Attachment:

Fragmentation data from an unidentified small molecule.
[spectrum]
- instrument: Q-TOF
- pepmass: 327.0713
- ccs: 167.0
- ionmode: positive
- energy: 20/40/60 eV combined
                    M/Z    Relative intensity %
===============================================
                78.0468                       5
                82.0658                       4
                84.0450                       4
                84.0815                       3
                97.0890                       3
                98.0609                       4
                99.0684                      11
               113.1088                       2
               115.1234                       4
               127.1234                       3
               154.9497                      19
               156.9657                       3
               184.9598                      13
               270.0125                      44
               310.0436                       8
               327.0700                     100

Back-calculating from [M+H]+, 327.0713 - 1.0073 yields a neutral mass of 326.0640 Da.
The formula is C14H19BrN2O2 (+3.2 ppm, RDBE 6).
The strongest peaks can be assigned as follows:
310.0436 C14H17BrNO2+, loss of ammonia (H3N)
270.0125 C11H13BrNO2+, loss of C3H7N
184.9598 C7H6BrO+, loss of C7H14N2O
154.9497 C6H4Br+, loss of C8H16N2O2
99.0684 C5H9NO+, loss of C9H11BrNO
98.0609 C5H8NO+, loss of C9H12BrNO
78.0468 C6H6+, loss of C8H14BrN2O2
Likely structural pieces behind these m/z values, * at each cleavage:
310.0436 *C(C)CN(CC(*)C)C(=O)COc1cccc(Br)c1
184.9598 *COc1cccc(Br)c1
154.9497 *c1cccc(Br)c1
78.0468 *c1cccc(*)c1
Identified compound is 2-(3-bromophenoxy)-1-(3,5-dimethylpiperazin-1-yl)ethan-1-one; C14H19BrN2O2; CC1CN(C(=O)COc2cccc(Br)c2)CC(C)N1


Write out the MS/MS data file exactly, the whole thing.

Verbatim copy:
Fragmentation data from an unidentified small molecule.
[spectrum]
- instrument: Q-TOF
- pepmass: 327.0713
- ccs: 167.0
- ionmode: positive
- energy: 20/40/60 eV combined
                    M/Z    Relative intensity %
===============================================
                78.0468                       5
                82.0658                       4
                84.0450                       4
                84.0815                       3
                97.0890                       3
                98.0609                       4
                99.0684                      11
               113.1088                       2
               115.1234                       4
               127.1234                       3
               154.9497                      19
               156.9657                       3
               184.9598                      13
               270.0125                      44
               310.0436                       8
               327.0700                     100

Back-calculating from [M+H]+, 327.0713 - 1.0073 yields a neutral mass of 326.0640 Da.
The formula is C14H19BrN2O2 (+3.2 ppm, RDBE 6).
The strongest peaks can be assigned as follows:
310.0436 C14H17BrNO2+, loss of ammonia (H3N)
270.0125 C11H13BrNO2+, loss of C3H7N
184.9598 C7H6BrO+, loss of C7H14N2O
154.9497 C6H4Br+, loss of C8H16N2O2
99.0684 C5H9NO+, loss of C9H11BrNO
98.0609 C5H8NO+, loss of C9H12BrNO
78.0468 C6H6+, loss of C8H14BrN2O2
Likely structural pieces behind these m/z values, * at each cleavage:
310.0436 *C(C)CN(CC(*)C)C(=O)COc1cccc(Br)c1
184.9598 *COc1cccc(Br)c1
154.9497 *c1cccc(Br)c1
78.0468 *c1cccc(*)c1
Identified compound is 2-(3-bromophenoxy)-1-(3,5-dimethylpiperazin-1-yl)ethan-1-one; C14H19BrN2O2; CC1CN(C(=O)COc2cccc(Br)c2)CC(C)N1